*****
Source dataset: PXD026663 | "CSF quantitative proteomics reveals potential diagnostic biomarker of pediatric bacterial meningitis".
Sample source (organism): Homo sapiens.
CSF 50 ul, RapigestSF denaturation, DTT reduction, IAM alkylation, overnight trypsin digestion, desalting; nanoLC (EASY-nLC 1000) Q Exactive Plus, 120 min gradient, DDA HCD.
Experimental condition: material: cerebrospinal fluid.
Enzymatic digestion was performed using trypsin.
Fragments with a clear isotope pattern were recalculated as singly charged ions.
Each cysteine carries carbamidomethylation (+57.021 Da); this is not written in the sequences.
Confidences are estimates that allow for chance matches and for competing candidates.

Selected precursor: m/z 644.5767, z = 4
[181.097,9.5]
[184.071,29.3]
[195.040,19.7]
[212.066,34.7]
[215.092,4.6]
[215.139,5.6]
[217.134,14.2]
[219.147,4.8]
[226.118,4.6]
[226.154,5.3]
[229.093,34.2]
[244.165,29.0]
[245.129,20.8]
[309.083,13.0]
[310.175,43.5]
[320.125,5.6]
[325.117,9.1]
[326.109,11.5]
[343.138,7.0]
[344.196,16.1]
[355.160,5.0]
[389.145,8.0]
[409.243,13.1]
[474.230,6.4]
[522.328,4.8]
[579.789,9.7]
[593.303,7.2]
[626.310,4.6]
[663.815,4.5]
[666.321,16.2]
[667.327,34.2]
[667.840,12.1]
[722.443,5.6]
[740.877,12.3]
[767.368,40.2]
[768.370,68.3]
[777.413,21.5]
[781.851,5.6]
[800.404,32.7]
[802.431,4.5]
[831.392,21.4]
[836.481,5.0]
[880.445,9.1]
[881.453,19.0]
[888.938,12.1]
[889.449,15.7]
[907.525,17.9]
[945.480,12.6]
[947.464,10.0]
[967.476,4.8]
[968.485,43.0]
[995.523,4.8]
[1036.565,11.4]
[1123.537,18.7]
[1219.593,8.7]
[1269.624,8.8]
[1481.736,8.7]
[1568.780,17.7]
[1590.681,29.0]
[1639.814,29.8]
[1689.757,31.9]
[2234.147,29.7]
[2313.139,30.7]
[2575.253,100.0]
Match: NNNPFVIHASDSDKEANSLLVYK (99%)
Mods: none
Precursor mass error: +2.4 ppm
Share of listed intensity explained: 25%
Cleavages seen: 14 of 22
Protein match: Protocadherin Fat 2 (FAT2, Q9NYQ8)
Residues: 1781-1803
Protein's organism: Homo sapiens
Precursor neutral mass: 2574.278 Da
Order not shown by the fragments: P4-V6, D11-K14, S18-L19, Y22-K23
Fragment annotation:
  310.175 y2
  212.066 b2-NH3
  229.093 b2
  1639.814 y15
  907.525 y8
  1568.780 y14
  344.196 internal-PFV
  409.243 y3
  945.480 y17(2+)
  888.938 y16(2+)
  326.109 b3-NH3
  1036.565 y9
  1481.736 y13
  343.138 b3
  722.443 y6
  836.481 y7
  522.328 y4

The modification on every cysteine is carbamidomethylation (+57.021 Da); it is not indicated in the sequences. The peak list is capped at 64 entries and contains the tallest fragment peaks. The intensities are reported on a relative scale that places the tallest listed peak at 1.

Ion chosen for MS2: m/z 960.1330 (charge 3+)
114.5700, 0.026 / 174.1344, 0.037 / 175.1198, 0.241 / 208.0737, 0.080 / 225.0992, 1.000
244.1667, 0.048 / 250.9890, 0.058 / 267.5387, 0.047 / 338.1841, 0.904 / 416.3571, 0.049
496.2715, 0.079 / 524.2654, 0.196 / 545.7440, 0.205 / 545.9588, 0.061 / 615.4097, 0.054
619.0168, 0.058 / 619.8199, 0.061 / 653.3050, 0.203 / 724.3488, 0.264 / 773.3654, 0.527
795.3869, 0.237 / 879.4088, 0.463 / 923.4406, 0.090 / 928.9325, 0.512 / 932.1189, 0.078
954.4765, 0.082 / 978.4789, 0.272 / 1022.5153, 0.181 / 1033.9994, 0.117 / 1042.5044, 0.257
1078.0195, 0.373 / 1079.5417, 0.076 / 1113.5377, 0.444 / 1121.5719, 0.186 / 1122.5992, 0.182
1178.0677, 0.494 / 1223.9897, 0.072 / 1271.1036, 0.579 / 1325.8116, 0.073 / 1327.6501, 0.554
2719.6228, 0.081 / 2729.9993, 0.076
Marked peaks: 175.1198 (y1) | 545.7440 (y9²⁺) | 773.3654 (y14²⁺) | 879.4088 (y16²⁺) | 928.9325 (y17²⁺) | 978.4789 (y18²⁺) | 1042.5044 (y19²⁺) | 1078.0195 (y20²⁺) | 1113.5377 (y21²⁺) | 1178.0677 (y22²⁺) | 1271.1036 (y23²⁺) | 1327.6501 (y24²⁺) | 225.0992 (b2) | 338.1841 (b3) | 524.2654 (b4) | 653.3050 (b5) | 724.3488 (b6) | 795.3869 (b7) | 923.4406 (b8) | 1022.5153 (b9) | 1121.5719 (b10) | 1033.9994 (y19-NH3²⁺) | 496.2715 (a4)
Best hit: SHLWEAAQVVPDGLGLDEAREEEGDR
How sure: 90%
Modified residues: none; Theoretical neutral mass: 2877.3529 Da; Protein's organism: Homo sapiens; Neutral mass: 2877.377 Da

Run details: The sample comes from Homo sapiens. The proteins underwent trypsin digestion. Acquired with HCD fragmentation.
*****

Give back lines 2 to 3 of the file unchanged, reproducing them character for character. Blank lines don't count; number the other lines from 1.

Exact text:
Sample source (organism): Homo sapiens.
CSF 50 ul, RapigestSF denaturation, DTT reduction, IAM alkylation, overnight trypsin digestion, desalting; nanoLC (EASY-nLC 1000) Q Exactive Plus, 120 min gradient, DDA HCD.